This video demonstrates how to tape an ankle in order to prevent an injury in basketball. To do this, first it is necessary to start off with some ace pads. The foot should be in a neutral position at a 90 degree angle. The ankle must be pre-wrapped with tape high toward the shin. Anchors must be applied around the top up by the leg and then another anchor with tape around the foot. Then there must be stirrups applied from the medial to the lateral. 3 stirrups are applied. Then they are ancho...

How To: 10 Stories of Crazy Self-Surgeries + How to Perform Them Yourself

Do you have what it takes to save your own life, or perhaps even your sanity? Maybe save a buck or two in the process? If you think you do, read on, but I warn you—if you're prone to vasovagal syncope, i.e. fainting at the sight of blood, maybe you better skip this one. But if you can stand a little pain and control your heart rate Hannibal Lector-style, then you might just be able to perform a few life-saving, cost-effective self-surgeries. It almost sounds like a Chuck Palahniuk novel, wher...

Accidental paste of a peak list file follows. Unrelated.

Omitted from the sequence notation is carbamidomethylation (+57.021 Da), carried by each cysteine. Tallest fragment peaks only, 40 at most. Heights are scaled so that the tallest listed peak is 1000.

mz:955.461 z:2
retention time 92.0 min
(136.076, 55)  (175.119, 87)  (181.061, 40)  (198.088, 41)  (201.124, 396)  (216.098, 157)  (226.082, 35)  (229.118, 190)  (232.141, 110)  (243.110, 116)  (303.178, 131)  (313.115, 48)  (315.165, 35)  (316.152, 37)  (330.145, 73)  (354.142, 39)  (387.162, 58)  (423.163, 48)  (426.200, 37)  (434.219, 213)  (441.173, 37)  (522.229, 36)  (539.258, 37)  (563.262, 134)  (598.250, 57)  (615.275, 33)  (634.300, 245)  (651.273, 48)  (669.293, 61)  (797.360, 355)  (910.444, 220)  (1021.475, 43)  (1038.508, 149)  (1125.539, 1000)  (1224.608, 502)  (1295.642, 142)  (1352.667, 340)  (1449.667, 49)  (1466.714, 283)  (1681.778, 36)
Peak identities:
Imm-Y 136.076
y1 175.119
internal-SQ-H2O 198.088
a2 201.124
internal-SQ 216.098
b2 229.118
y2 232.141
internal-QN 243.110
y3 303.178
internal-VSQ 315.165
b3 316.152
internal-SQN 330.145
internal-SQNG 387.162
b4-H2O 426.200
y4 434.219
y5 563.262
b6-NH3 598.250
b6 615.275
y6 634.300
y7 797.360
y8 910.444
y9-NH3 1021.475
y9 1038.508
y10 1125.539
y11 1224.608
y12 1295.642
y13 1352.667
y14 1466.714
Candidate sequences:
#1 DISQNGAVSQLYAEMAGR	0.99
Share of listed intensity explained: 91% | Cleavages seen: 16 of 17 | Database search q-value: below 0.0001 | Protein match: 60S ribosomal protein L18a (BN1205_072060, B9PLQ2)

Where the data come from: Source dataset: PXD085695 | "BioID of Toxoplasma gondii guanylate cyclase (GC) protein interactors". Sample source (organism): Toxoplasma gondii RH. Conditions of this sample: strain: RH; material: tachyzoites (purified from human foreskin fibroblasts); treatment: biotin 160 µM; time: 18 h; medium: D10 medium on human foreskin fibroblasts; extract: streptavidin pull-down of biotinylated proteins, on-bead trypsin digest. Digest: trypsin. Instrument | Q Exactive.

How To: Use proper draping techniques during a gynecology exam

In Obstetrics and Gynecology (OB/GYN), doctors deal specifically with the female reproductive organs, which means a lot of visual inspection of the vaginal area. Whether you're a doctor, surgeon, nurse, or nursing assistant, knowing how to properly drape a patient is detrimental to the patient feeling protected and secure with the hospital staff, along with having some privacy. This video will cover different types of draping techniques.

How To: Use and Set Up a Baxter Infusion Pump in Nursing